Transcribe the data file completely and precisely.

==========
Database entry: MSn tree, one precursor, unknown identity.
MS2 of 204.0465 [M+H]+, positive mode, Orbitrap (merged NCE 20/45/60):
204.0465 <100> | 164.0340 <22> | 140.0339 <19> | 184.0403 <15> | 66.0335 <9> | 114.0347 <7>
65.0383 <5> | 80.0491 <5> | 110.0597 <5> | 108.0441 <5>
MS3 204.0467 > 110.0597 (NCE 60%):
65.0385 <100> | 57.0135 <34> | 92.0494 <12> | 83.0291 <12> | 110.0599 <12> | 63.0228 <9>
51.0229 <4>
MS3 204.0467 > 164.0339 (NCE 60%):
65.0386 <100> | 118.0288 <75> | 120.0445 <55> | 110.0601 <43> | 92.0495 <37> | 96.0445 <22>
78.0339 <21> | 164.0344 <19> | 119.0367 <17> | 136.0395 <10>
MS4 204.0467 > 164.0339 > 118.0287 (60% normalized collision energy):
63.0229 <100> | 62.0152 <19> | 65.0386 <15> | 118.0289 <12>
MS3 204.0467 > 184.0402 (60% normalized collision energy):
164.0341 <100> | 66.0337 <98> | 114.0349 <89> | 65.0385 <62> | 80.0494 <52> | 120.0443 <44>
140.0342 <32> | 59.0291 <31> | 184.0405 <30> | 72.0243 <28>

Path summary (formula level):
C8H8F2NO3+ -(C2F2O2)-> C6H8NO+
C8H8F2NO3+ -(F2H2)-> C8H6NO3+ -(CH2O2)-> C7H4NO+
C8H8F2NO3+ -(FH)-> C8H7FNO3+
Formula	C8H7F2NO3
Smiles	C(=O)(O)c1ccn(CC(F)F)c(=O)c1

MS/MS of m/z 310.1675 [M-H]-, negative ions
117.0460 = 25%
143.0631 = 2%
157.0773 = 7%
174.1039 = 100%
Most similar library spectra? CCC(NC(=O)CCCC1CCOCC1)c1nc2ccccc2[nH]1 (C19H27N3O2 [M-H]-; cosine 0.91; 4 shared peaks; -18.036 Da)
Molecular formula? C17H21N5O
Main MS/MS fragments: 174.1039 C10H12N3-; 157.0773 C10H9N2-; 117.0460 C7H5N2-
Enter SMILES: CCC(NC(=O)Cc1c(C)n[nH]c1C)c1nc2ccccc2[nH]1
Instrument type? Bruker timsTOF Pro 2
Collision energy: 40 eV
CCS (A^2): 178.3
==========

Database entry: MSn tree, one precursor, unknown identity.
MS2 of 204.0465 [M+H]+, positive mode, Orbitrap (merged NCE 20/45/60):
204.0465 <100> | 164.0340 <22> | 140.0339 <19> | 184.0403 <15> | 66.0335 <9> | 114.0347 <7>
65.0383 <5> | 80.0491 <5> | 110.0597 <5> | 108.0441 <5>
MS3 204.0467 > 110.0597 (NCE 60%):
65.0385 <100> | 57.0135 <34> | 92.0494 <12> | 83.0291 <12> | 110.0599 <12> | 63.0228 <9>
51.0229 <4>
MS3 204.0467 > 164.0339 (NCE 60%):
65.0386 <100> | 118.0288 <75> | 120.0445 <55> | 110.0601 <43> | 92.0495 <37> | 96.0445 <22>
78.0339 <21> | 164.0344 <19> | 119.0367 <17> | 136.0395 <10>
MS4 204.0467 > 164.0339 > 118.0287 (60% normalized collision energy):
63.0229 <100> | 62.0152 <19> | 65.0386 <15> | 118.0289 <12>
MS3 204.0467 > 184.0402 (60% normalized collision energy):
164.0341 <100> | 66.0337 <98> | 114.0349 <89> | 65.0385 <62> | 80.0494 <52> | 120.0443 <44>
140.0342 <32> | 59.0291 <31> | 184.0405 <30> | 72.0243 <28>

Path summary (formula level):
C8H8F2NO3+ -(C2F2O2)-> C6H8NO+
C8H8F2NO3+ -(F2H2)-> C8H6NO3+ -(CH2O2)-> C7H4NO+
C8H8F2NO3+ -(FH)-> C8H7FNO3+
Formula	C8H7F2NO3
Smiles	C(=O)(O)c1ccn(CC(F)F)c(=O)c1

MS/MS of m/z 310.1675 [M-H]-, negative ions
117.0460 = 25%
143.0631 = 2%
157.0773 = 7%
174.1039 = 100%
Most similar library spectra? CCC(NC(=O)CCCC1CCOCC1)c1nc2ccccc2[nH]1 (C19H27N3O2 [M-H]-; cosine 0.91; 4 shared peaks; -18.036 Da)
Molecular formula? C17H21N5O
Main MS/MS fragments: 174.1039 C10H12N3-; 157.0773 C10H9N2-; 117.0460 C7H5N2-
Enter SMILES: CCC(NC(=O)Cc1c(C)n[nH]c1C)c1nc2ccccc2[nH]1
Instrument type? Bruker timsTOF Pro 2
Collision energy: 40 eV
CCS (A^2): 178.3